Date of Award
© 2023 Madeline M. Farber. This work is freely available courtesy of the author. It may be used under the terms of the Creative Commons Attribution-ShareAlike 4.0 International (CC BY-SA 4.0) license. For all other uses, please contact the copyright holder.
Creative Commons License
This work is licensed under a Creative Commons Attribution-Share Alike 4.0 International License.
Bachelor of Arts
Chemistry & Biochemistry
Kathryn R. Riley
Silver nanoparticles (AgNPs) are an increasingly common environmental pollutant with antimicrobial and antibacterial properties. The elucidation of their interaction with cellular membranes and subsequent mechanisms of toxicity are critical areas of research that need to be better understood in order to manage potential adverse environmental effects. This work investigates the interaction of AgNPs with large unilamellar vesicles (LUVs) as a model membrane system. Similar studies conducted by others in this field have largely been conducted with uncoated AgNPs, ignoring the effect of environmental conditions on the formation of an eco-corona on AgNPs. Thus, in this study, the spent medium (SM) of a relevant environmental bacterium, Caulobacter crescentus , was used to form a complex eco-corona. We hypothesized that the eco-corona would mediate the in vivo reactivity of AgNPs, specifically through distinct interactions at the cell membrane. The differential reactivity of AgNPs and SM AgNPs is shown through an in vivo toxicity study using C. crescentus. Model membranes were analyzed using dynamic light scattering (DLS), in which AgNP and LUV size and charge are characterized, and fluorescence anisotropy, where changes to LUV membrane fluidity and dynamics are interrogated. Results of the in vivo study are presented in tandem with model membrane studies in order to correlate toxicity effects seen in vivo with potential mechanisms of reactivity at the cell membrane.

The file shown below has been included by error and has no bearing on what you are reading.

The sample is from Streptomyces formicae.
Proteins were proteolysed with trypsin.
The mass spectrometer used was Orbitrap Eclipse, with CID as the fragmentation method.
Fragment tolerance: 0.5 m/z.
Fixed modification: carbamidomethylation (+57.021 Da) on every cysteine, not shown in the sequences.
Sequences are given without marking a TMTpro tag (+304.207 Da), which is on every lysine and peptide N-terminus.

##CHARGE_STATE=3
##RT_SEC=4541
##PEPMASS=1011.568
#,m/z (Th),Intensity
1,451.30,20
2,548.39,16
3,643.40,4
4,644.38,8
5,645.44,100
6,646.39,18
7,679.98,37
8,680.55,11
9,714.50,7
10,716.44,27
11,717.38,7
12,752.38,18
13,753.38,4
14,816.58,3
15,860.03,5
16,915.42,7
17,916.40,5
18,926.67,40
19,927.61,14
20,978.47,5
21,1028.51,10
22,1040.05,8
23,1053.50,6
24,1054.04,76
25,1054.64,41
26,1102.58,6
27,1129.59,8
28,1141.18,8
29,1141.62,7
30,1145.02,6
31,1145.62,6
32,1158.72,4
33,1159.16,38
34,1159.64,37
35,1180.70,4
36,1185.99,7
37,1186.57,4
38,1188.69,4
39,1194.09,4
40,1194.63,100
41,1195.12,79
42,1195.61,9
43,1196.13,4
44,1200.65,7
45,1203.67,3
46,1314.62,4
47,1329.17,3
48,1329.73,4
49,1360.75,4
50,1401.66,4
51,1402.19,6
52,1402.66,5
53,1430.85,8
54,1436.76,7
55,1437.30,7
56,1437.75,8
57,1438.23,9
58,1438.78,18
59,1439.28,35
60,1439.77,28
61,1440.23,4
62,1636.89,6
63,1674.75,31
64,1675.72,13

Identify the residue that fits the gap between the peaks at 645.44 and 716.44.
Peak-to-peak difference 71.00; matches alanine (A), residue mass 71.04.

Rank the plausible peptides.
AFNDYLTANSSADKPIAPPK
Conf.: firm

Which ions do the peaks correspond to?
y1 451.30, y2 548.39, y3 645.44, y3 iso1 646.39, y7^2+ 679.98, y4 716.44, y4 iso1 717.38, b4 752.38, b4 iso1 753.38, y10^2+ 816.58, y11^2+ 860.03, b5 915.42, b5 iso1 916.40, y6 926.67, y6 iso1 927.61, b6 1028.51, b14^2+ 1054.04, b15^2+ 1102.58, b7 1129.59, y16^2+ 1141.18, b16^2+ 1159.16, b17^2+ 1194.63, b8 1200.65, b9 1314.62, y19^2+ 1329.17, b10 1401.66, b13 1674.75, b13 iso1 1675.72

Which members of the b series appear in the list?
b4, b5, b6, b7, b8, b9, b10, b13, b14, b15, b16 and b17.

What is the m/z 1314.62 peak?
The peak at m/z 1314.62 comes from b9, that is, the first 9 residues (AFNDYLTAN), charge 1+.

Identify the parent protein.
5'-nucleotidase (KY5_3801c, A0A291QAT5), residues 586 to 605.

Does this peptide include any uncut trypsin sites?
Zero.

Farber, Madeline M. , '23, "Using Caulobacter crescentus as a Model to Probe the Environmental Reactivity of Silver Nanoparticles" (2023). Senior Theses, Projects, and Awards. 263.